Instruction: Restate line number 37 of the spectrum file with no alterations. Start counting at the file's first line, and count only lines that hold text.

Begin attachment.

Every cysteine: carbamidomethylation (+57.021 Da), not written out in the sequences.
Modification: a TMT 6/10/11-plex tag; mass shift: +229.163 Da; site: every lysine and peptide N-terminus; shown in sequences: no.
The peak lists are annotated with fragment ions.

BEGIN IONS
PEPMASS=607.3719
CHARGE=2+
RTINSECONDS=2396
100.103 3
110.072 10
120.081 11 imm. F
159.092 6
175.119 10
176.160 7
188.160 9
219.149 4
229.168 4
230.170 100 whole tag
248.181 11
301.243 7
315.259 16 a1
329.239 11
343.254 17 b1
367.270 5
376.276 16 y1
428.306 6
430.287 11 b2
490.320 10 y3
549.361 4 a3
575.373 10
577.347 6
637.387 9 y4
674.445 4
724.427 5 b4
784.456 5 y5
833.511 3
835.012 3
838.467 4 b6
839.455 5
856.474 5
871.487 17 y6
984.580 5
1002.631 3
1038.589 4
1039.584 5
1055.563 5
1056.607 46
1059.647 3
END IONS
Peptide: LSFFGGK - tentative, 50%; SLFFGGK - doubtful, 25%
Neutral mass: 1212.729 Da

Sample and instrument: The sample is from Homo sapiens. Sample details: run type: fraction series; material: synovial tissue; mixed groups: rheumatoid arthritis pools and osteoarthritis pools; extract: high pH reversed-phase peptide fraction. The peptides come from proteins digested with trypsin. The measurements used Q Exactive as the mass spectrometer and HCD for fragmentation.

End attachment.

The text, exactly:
838.467 4 b6